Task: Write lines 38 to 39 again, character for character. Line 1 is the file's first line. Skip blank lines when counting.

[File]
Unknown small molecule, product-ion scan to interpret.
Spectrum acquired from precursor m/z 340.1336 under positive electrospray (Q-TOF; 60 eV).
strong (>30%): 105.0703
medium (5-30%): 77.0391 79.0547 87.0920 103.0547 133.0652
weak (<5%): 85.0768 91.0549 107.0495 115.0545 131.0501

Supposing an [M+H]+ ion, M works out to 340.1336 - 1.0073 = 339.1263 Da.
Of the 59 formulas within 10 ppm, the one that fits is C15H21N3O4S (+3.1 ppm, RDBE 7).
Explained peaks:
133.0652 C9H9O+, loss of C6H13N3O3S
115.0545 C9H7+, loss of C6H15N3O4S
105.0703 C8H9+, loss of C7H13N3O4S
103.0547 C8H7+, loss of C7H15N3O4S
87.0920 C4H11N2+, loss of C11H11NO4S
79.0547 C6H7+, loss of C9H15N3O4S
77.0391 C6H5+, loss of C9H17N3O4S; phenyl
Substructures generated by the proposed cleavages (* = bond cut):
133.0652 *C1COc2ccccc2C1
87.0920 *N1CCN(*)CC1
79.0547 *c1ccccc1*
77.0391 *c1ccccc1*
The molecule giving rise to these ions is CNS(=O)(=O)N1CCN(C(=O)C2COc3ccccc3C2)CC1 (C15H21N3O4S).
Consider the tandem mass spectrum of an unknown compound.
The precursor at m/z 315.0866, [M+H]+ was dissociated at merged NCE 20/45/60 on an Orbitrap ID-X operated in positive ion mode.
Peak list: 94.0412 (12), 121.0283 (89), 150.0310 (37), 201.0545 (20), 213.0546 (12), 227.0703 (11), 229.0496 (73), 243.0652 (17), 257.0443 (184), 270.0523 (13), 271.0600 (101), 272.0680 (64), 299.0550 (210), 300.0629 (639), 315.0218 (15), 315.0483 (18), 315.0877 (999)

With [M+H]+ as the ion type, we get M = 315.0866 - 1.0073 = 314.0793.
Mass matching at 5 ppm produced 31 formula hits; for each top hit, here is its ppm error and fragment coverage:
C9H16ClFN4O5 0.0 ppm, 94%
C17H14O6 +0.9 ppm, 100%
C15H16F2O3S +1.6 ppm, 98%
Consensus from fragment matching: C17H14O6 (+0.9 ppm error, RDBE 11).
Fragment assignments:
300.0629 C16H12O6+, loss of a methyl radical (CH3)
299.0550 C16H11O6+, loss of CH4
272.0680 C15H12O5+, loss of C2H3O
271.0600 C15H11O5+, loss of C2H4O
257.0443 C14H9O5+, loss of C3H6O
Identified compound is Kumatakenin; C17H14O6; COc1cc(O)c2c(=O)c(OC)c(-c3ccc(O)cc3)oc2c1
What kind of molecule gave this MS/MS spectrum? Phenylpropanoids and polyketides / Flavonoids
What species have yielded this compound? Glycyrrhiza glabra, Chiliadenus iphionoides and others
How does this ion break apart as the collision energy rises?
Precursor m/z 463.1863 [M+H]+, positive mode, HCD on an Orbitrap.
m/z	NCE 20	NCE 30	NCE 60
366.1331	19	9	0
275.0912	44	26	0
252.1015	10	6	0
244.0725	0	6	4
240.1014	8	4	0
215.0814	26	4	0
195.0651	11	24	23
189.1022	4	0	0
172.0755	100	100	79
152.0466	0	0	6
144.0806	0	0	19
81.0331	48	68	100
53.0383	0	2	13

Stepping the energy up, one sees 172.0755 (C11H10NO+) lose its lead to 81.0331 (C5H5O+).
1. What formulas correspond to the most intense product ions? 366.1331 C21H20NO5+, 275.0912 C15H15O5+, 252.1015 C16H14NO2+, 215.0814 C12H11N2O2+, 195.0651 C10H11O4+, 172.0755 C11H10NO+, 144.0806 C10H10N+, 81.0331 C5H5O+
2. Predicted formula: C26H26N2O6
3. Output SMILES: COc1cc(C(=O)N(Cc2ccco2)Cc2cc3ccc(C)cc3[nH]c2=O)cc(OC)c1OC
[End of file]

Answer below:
What kind of molecule gave this MS/MS spectrum? Phenylpropanoids and polyketides / Flavonoids
What species have yielded this compound? Glycyrrhiza glabra, Chiliadenus iphionoides and others